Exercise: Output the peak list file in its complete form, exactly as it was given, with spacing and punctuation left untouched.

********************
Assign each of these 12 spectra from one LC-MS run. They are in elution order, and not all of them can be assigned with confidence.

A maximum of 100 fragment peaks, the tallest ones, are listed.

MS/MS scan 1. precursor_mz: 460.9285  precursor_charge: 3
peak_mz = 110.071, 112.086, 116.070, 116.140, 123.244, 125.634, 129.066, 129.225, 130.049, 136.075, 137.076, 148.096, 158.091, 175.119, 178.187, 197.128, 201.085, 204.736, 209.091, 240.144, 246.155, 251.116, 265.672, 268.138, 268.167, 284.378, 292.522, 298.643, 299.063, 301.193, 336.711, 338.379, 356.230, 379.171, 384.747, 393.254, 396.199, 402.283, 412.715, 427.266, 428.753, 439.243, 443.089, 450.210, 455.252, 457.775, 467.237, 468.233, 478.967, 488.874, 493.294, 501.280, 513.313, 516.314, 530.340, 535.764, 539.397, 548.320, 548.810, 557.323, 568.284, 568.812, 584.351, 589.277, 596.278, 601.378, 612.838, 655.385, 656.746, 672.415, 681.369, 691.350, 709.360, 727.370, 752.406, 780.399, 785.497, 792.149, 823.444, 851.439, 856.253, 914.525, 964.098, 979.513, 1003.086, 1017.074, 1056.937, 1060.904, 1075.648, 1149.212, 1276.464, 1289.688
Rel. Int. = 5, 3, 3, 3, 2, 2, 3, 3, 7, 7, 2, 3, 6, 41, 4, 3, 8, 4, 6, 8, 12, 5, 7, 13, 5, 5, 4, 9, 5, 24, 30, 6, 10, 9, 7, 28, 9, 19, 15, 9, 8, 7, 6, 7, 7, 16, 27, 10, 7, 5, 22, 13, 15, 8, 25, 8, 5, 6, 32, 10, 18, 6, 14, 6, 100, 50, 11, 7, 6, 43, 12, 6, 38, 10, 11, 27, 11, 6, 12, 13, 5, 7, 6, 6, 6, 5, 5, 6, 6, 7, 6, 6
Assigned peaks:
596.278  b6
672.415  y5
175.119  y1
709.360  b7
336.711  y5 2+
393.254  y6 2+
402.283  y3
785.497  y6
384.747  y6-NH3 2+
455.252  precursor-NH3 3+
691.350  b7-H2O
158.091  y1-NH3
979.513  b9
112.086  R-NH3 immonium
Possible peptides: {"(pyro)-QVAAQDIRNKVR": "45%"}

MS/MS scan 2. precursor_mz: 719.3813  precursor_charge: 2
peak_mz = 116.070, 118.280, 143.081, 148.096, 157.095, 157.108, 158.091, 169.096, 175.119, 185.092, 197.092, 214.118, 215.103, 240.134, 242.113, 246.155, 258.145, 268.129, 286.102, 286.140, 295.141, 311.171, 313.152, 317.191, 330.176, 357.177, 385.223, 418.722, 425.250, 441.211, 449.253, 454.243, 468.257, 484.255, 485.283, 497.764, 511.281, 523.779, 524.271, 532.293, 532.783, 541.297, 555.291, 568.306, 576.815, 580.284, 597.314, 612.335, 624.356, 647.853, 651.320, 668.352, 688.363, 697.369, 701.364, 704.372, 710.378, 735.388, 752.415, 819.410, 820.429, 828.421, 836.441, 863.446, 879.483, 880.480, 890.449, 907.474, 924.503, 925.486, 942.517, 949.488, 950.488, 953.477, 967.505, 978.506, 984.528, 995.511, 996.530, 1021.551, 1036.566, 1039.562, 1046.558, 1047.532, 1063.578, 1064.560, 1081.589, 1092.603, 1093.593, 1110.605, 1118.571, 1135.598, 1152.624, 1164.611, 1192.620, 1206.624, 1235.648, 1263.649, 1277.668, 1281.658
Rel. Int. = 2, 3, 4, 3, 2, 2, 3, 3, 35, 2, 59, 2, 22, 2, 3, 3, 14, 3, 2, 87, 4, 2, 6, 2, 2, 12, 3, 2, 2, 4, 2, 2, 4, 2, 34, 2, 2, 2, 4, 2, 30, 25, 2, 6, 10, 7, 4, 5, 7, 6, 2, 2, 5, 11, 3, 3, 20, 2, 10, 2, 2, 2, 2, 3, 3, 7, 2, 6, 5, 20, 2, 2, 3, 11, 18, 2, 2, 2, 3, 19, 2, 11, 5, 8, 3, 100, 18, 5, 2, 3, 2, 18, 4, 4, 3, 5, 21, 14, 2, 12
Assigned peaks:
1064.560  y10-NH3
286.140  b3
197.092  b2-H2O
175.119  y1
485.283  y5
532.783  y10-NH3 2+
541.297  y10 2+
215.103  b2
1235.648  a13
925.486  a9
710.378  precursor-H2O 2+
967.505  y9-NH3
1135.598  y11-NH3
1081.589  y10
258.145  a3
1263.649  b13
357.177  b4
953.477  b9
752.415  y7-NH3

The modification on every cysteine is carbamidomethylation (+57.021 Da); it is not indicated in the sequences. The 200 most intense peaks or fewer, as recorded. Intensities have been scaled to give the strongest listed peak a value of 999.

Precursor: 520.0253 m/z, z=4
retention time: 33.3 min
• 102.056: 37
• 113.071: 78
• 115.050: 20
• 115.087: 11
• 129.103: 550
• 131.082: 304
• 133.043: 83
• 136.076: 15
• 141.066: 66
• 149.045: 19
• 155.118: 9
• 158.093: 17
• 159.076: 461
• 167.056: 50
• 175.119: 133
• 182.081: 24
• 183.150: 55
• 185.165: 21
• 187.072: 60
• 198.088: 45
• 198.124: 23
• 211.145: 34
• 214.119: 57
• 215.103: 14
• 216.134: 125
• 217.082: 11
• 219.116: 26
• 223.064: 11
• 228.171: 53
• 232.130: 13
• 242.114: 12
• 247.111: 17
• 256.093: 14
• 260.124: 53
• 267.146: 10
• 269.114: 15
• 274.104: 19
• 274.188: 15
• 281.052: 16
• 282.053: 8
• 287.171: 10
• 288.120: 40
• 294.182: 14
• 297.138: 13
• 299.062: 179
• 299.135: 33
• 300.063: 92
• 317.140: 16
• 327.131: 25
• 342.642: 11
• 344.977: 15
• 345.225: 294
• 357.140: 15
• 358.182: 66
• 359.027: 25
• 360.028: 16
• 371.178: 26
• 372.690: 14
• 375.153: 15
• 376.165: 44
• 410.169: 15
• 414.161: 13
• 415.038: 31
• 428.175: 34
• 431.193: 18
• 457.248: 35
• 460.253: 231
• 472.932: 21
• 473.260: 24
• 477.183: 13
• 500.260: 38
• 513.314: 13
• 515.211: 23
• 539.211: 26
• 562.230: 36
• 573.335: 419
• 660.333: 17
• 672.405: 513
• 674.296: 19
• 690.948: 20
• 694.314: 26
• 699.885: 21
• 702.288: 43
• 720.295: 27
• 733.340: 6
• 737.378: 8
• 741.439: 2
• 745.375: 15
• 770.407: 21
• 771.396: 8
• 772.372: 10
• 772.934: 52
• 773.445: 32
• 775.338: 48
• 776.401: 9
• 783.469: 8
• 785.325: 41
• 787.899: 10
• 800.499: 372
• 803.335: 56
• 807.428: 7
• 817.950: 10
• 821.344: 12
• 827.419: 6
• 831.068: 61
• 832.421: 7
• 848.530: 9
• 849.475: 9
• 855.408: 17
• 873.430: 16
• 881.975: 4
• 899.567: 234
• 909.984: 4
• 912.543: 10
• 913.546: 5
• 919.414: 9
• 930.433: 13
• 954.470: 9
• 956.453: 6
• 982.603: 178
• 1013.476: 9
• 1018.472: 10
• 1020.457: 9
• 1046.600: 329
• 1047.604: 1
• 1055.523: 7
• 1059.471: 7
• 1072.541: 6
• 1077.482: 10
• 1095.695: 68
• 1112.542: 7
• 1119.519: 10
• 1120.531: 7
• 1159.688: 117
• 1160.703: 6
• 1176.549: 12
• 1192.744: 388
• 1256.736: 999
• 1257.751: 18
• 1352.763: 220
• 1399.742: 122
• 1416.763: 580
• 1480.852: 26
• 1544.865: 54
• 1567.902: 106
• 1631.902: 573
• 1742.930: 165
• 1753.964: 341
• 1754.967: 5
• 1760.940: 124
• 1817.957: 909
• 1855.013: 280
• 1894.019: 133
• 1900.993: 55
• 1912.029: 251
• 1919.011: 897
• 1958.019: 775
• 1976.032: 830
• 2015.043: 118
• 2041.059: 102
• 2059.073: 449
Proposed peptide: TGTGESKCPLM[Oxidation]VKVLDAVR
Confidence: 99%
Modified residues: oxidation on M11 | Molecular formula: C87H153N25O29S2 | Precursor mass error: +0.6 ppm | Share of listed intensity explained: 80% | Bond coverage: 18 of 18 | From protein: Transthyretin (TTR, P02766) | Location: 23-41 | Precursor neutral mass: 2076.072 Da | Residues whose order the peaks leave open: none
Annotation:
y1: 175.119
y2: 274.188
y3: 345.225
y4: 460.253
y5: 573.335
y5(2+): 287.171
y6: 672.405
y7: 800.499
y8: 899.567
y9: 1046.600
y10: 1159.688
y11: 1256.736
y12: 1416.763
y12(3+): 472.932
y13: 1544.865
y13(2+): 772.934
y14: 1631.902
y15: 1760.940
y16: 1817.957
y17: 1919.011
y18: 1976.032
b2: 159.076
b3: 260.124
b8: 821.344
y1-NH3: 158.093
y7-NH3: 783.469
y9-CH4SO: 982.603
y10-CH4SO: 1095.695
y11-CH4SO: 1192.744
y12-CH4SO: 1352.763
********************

Assign each of these 12 spectra from one LC-MS run. They are in elution order, and not all of them can be assigned with confidence.

A maximum of 100 fragment peaks, the tallest ones, are listed.

MS/MS scan 1. precursor_mz: 460.9285  precursor_charge: 3
peak_mz = 110.071, 112.086, 116.070, 116.140, 123.244, 125.634, 129.066, 129.225, 130.049, 136.075, 137.076, 148.096, 158.091, 175.119, 178.187, 197.128, 201.085, 204.736, 209.091, 240.144, 246.155, 251.116, 265.672, 268.138, 268.167, 284.378, 292.522, 298.643, 299.063, 301.193, 336.711, 338.379, 356.230, 379.171, 384.747, 393.254, 396.199, 402.283, 412.715, 427.266, 428.753, 439.243, 443.089, 450.210, 455.252, 457.775, 467.237, 468.233, 478.967, 488.874, 493.294, 501.280, 513.313, 516.314, 530.340, 535.764, 539.397, 548.320, 548.810, 557.323, 568.284, 568.812, 584.351, 589.277, 596.278, 601.378, 612.838, 655.385, 656.746, 672.415, 681.369, 691.350, 709.360, 727.370, 752.406, 780.399, 785.497, 792.149, 823.444, 851.439, 856.253, 914.525, 964.098, 979.513, 1003.086, 1017.074, 1056.937, 1060.904, 1075.648, 1149.212, 1276.464, 1289.688
Rel. Int. = 5, 3, 3, 3, 2, 2, 3, 3, 7, 7, 2, 3, 6, 41, 4, 3, 8, 4, 6, 8, 12, 5, 7, 13, 5, 5, 4, 9, 5, 24, 30, 6, 10, 9, 7, 28, 9, 19, 15, 9, 8, 7, 6, 7, 7, 16, 27, 10, 7, 5, 22, 13, 15, 8, 25, 8, 5, 6, 32, 10, 18, 6, 14, 6, 100, 50, 11, 7, 6, 43, 12, 6, 38, 10, 11, 27, 11, 6, 12, 13, 5, 7, 6, 6, 6, 5, 5, 6, 6, 7, 6, 6
Assigned peaks:
596.278  b6
672.415  y5
175.119  y1
709.360  b7
336.711  y5 2+
393.254  y6 2+
402.283  y3
785.497  y6
384.747  y6-NH3 2+
455.252  precursor-NH3 3+
691.350  b7-H2O
158.091  y1-NH3
979.513  b9
112.086  R-NH3 immonium
Possible peptides: {"(pyro)-QVAAQDIRNKVR": "45%"}

MS/MS scan 2. precursor_mz: 719.3813  precursor_charge: 2
peak_mz = 116.070, 118.280, 143.081, 148.096, 157.095, 157.108, 158.091, 169.096, 175.119, 185.092, 197.092, 214.118, 215.103, 240.134, 242.113, 246.155, 258.145, 268.129, 286.102, 286.140, 295.141, 311.171, 313.152, 317.191, 330.176, 357.177, 385.223, 418.722, 425.250, 441.211, 449.253, 454.243, 468.257, 484.255, 485.283, 497.764, 511.281, 523.779, 524.271, 532.293, 532.783, 541.297, 555.291, 568.306, 576.815, 580.284, 597.314, 612.335, 624.356, 647.853, 651.320, 668.352, 688.363, 697.369, 701.364, 704.372, 710.378, 735.388, 752.415, 819.410, 820.429, 828.421, 836.441, 863.446, 879.483, 880.480, 890.449, 907.474, 924.503, 925.486, 942.517, 949.488, 950.488, 953.477, 967.505, 978.506, 984.528, 995.511, 996.530, 1021.551, 1036.566, 1039.562, 1046.558, 1047.532, 1063.578, 1064.560, 1081.589, 1092.603, 1093.593, 1110.605, 1118.571, 1135.598, 1152.624, 1164.611, 1192.620, 1206.624, 1235.648, 1263.649, 1277.668, 1281.658
Rel. Int. = 2, 3, 4, 3, 2, 2, 3, 3, 35, 2, 59, 2, 22, 2, 3, 3, 14, 3, 2, 87, 4, 2, 6, 2, 2, 12, 3, 2, 2, 4, 2, 2, 4, 2, 34, 2, 2, 2, 4, 2, 30, 25, 2, 6, 10, 7, 4, 5, 7, 6, 2, 2, 5, 11, 3, 3, 20, 2, 10, 2, 2, 2, 2, 3, 3, 7, 2, 6, 5, 20, 2, 2, 3, 11, 18, 2, 2, 2, 3, 19, 2, 11, 5, 8, 3, 100, 18, 5, 2, 3, 2, 18, 4, 4, 3, 5, 21, 14, 2, 12
Assigned peaks:
1064.560  y10-NH3
286.140  b3
197.092  b2-H2O
175.119  y1
485.283  y5
532.783  y10-NH3 2+
541.297  y10 2+
215.103  b2
1235.648  a13
925.486  a9
710.378  precursor-H2O 2+
967.505  y9-NH3
1135.598  y11-NH3
1081.589  y10
258.145  a3
1263.649  b13
357.177  b4
953.477  b9
752.415  y7-NH3

The modification on every cysteine is carbamidomethylation (+57.021 Da); it is not indicated in the sequences. The 200 most intense peaks or fewer, as recorded. Intensities have been scaled to give the strongest listed peak a value of 999.

Precursor: 520.0253 m/z, z=4
retention time: 33.3 min
• 102.056: 37
• 113.071: 78
• 115.050: 20
• 115.087: 11
• 129.103: 550
• 131.082: 304
• 133.043: 83
• 136.076: 15
• 141.066: 66
• 149.045: 19
• 155.118: 9
• 158.093: 17
• 159.076: 461
• 167.056: 50
• 175.119: 133
• 182.081: 24
• 183.150: 55
• 185.165: 21
• 187.072: 60
• 198.088: 45
• 198.124: 23
• 211.145: 34
• 214.119: 57
• 215.103: 14
• 216.134: 125
• 217.082: 11
• 219.116: 26
• 223.064: 11
• 228.171: 53
• 232.130: 13
• 242.114: 12
• 247.111: 17
• 256.093: 14
• 260.124: 53
• 267.146: 10
• 269.114: 15
• 274.104: 19
• 274.188: 15
• 281.052: 16
• 282.053: 8
• 287.171: 10
• 288.120: 40
• 294.182: 14
• 297.138: 13
• 299.062: 179
• 299.135: 33
• 300.063: 92
• 317.140: 16
• 327.131: 25
• 342.642: 11
• 344.977: 15
• 345.225: 294
• 357.140: 15
• 358.182: 66
• 359.027: 25
• 360.028: 16
• 371.178: 26
• 372.690: 14
• 375.153: 15
• 376.165: 44
• 410.169: 15
• 414.161: 13
• 415.038: 31
• 428.175: 34
• 431.193: 18
• 457.248: 35
• 460.253: 231
• 472.932: 21
• 473.260: 24
• 477.183: 13
• 500.260: 38
• 513.314: 13
• 515.211: 23
• 539.211: 26
• 562.230: 36
• 573.335: 419
• 660.333: 17
• 672.405: 513
• 674.296: 19
• 690.948: 20
• 694.314: 26
• 699.885: 21
• 702.288: 43
• 720.295: 27
• 733.340: 6
• 737.378: 8
• 741.439: 2
• 745.375: 15
• 770.407: 21
• 771.396: 8
• 772.372: 10
• 772.934: 52
• 773.445: 32
• 775.338: 48
• 776.401: 9
• 783.469: 8
• 785.325: 41
• 787.899: 10
• 800.499: 372
• 803.335: 56
• 807.428: 7
• 817.950: 10
• 821.344: 12
• 827.419: 6
• 831.068: 61
• 832.421: 7
• 848.530: 9
• 849.475: 9
• 855.408: 17
• 873.430: 16
• 881.975: 4
• 899.567: 234
• 909.984: 4
• 912.543: 10
• 913.546: 5
• 919.414: 9
• 930.433: 13
• 954.470: 9
• 956.453: 6
• 982.603: 178
• 1013.476: 9
• 1018.472: 10
• 1020.457: 9
• 1046.600: 329
• 1047.604: 1
• 1055.523: 7
• 1059.471: 7
• 1072.541: 6
• 1077.482: 10
• 1095.695: 68
• 1112.542: 7
• 1119.519: 10
• 1120.531: 7
• 1159.688: 117
• 1160.703: 6
• 1176.549: 12
• 1192.744: 388
• 1256.736: 999
• 1257.751: 18
• 1352.763: 220
• 1399.742: 122
• 1416.763: 580
• 1480.852: 26
• 1544.865: 54
• 1567.902: 106
• 1631.902: 573
• 1742.930: 165
• 1753.964: 341
• 1754.967: 5
• 1760.940: 124
• 1817.957: 909
• 1855.013: 280
• 1894.019: 133
• 1900.993: 55
• 1912.029: 251
• 1919.011: 897
• 1958.019: 775
• 1976.032: 830
• 2015.043: 118
• 2041.059: 102
• 2059.073: 449
Proposed peptide: TGTGESKCPLM[Oxidation]VKVLDAVR
Confidence: 99%
Modified residues: oxidation on M11 | Molecular formula: C87H153N25O29S2 | Precursor mass error: +0.6 ppm | Share of listed intensity explained: 80% | Bond coverage: 18 of 18 | From protein: Transthyretin (TTR, P02766) | Location: 23-41 | Precursor neutral mass: 2076.072 Da | Residues whose order the peaks leave open: none
Annotation:
y1: 175.119
y2: 274.188
y3: 345.225
y4: 460.253
y5: 573.335
y5(2+): 287.171
y6: 672.405
y7: 800.499
y8: 899.567
y9: 1046.600
y10: 1159.688
y11: 1256.736
y12: 1416.763
y12(3+): 472.932
y13: 1544.865
y13(2+): 772.934
y14: 1631.902
y15: 1760.940
y16: 1817.957
y17: 1919.011
y18: 1976.032
b2: 159.076
b3: 260.124
b8: 821.344
y1-NH3: 158.093
y7-NH3: 783.469
y9-CH4SO: 982.603
y10-CH4SO: 1095.695
y11-CH4SO: 1192.744
y12-CH4SO: 1352.763